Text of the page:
This has led people like Michael Dummett (an intuitionist) to label arithmetical truth as 'indefinitely extensible' (cf. Dummett 'The Philosophical Significance of Godel's Theorem'.) People like Lucas and Penrose have used both (G1T) and (G2T) to argue in favour of what is called an anti-mechanist thesis, i.e. that minds cannot be machines (cf. Penrose 'The Emperor's New Mind' and Lucas 'Minds, Machines and Godel'.)

In general, I have to say that the philosophical impact of both (G1T) and (G2T) cannot be overstated. They were events of monumental significance for analytic philosophy, for the philosophy and practice of mathematics as well as for theories of computation and machines. Most people (especially idiotic and ignorant continental postmodernists who have made it a sport to abuse mathematics in their pursuit of alternative vocabularies) fob them off as tricks because they have not bothered to look at the actual technical details involved and think that the idea of the proof gives them a perfect grasp of its implications. Popularizations don't really do the theorems justice.

If you are interested I recommend you go through the whole argument - the moment of revelation when it clicks together is as near an aesthetic experience as you're ever likely to have doing formal logic.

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    I find it amusing that this answer takes a swipe at postmodernist just as Chip Morningstar did taking an opposite position on Gödel. I will need to reread this answer, which seems very compelling. Thank you. – Jon Ericson Jun 8 '11 at 20:26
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    It's not that amusing if you take into account that postmodernism is so ironically meta-clever that you can be postmodernist by rejecting postmodernism – Chuck Jun 8 '11 at 20:56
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    Your answer was excellent, but there was one part I found difficult to understand. For the diagonalisation, I think it would be clearer to say that we are using this technique to show that there must exist a k such that NotProv(k)=k. Then, since G=NotProv(NotProv(k))=NotProv(k), G=NotProv(G) – Casebash Jun 16 '11 at 10:44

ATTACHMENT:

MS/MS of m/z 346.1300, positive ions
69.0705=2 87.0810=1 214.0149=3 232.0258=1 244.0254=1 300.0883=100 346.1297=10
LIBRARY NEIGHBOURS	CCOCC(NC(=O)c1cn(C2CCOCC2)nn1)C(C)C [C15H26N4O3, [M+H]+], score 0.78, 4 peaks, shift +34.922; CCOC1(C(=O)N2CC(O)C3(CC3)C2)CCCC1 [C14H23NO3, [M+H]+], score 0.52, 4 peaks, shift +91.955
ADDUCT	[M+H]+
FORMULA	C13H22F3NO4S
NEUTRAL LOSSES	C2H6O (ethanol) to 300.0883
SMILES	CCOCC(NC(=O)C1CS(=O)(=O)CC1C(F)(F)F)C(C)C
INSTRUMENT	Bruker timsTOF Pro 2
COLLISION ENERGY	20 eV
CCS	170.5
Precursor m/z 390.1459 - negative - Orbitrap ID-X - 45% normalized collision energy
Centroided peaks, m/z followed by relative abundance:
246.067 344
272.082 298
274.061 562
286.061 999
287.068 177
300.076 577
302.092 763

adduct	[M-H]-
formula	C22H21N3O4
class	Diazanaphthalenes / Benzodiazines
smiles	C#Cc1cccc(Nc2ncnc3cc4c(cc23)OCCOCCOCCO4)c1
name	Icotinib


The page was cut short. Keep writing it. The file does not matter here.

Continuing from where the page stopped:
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    It's worth emphasising the point that these theorems rely on your being able to recognise (somehow) that NotProv(x) is indeed true. That "somehow" is fascinating. – Seamus Jun 16 '11 at 10:52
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    @Mitch I added 'in that system' even though I think it is clear from the sentence that we are talking about a particular formalization and its provability. But it is certainly not true that the Godel sentence for a system S is 'provable' in the meta-system in any way that can be compared to what we usually call a mathematical proof. Because note that the argument depends on the conditional 'If S is consistent then G is true' - and so a proof of the consistency of S would be needed. But for very many S (and arguably for all) we have no proof of consistency, merely good reasons to believe in it – Chuck Jun 17 '11 at 8:32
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As no one else has yet taken the other side, I'll try my hand at devil's advocate. Keep in mind that I am not a mathematician so the answer will likely contain mistakes and I'm not committed to this view, but am interested in seeing the debate become a debate. Further, my understanding of Gödel's work comes largely from my reading of Gödel, Escher, Bach: An Eternal Golden Braid by Douglas Hofstadter. As such, this may be a criticism of Hofstadter's book rather than of Gödel Incompleteness. Caveat lector!

First, I accept its value in mathematics. (How can I not?) I will point out that Gödel's work did seem to end the Principia Mathematica project, which might be what the article means by "frighten[ing] mathematicians back in the thirties." In addition, the Wikipedia article on Foundations of mathematics suggests that the incompleteness theorems have diverted mathematics from Hilbert's program of formalism: